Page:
My Clunker Pickup Is Too Old To Junk


From Gene Logsdon

Of all my old,  junk machinery, I like my pickup truck the best.  I could not function without it. I use it to haul hay, straw, manure, mulch, lambs, rams, calves, pigs, chickens, corn, wheat, grandkids, apples, firewood, logs, cans of gas, rototillers, dirt, lawnmowers, water tanks, fencing, gates, posts,  lumber, chainsaws, shovels, forks, concrete  blocks, trash for the recycler, gravel, rocks, railroad ties. To name a few. In the process, I also use it to back into trees, sideswipe gate posts, run into stumps, drop a front end loader on (insurance paid for one new side of the truck bed), and take incoming stones on the windshield (only one chip out of the glass so far).

I thought I was the wise guy, see. I should have traded the poor old thing in long ago, but I was sure a financial collapse was coming. No society could live as crazily as ours and not suffer retribution. So I decided I would wait until the second Great Depression hit and then I would drive a real hard bargain on a trade-in and get a new truck at a five or even ten thousand dollar savings.

So the collapse finally came. I waited patiently for the car companies  to cut prices drastically. Nothing much happened except they moaned and groaned until the government gave them billions of dollars. The price of the pickup that I wanted did not go down one farthing.  Oh yeah, a rebate here and there. The old maneuver. Jack up the price several thousand dollars and then give the poor dumb buyer a fifteen hundred dollar rebate and he’s supposed to dance around the showroom in utter bliss.

Then, it happened.  The car companies didn’t do it, but good old Uncle came up with the Cash For Clunkers deal and I could get $4500 for a truck that did not have a hundred dollars of trade-in value left in her dear old cylinders. I sped into town and presented myself proudly to Bill, my favorite car dealer. I would not only get my $4500, but because of the hard times, I’d be able to dicker four or five thousand bucks off the sticker price.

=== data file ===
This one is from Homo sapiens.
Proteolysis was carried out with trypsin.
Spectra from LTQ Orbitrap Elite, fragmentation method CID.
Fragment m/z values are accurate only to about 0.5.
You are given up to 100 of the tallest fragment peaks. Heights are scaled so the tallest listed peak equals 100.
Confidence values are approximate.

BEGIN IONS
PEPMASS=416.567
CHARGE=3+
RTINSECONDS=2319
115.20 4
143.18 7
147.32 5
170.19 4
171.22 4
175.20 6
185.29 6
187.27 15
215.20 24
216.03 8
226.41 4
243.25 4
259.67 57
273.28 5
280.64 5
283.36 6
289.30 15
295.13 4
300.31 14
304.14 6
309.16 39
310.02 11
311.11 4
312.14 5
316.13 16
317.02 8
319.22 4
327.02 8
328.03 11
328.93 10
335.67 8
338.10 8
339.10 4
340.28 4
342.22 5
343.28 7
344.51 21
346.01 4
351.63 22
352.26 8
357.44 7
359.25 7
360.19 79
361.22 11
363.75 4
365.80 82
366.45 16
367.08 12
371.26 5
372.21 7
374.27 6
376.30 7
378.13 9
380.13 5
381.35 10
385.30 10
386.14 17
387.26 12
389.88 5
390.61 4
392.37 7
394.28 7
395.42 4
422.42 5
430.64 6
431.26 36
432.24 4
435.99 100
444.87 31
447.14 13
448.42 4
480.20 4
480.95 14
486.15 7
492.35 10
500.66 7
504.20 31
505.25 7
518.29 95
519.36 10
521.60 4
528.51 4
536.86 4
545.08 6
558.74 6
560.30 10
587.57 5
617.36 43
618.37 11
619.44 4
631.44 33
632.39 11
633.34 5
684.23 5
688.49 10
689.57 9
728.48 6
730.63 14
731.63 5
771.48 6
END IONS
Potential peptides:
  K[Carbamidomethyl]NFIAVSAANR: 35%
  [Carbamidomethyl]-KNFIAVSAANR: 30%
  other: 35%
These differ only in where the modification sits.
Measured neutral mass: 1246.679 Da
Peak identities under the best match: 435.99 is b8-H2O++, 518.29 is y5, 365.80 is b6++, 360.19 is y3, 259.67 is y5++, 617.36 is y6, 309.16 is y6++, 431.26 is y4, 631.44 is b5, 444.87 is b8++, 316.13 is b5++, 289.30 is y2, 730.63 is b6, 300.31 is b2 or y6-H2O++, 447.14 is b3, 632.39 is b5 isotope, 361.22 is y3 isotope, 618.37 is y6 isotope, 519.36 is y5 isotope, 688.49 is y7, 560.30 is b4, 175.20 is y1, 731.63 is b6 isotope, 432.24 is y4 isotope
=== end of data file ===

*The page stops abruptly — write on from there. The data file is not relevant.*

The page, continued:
“What year is your truck?” Bill asked.

“A 1981,” I said proudly.

Bill got the strangest look on his face, as if he didn’t quite believe what he had just heard.

“Yes, and she’s only got 40,000 miles on her,” I added, to show what a good green American I was, willing to have my beloved old gas-guzzling clunker executed for the good of the environment even though she had plenty of life in her yet.

“I’m sorry, Gene,”  Bill said, and I could see he was having a hard time suppressing a smile.  “You’re clunker doesn’t qualify. It’s too old.”

I’m sure people could hear my teeth grinding half a block away. My clunker was too old.  I muttered that sentence over several times trying to come to terms with such strange logic. It only had 40,000 miles on it but MY CLUNKER WAS TOO OLD.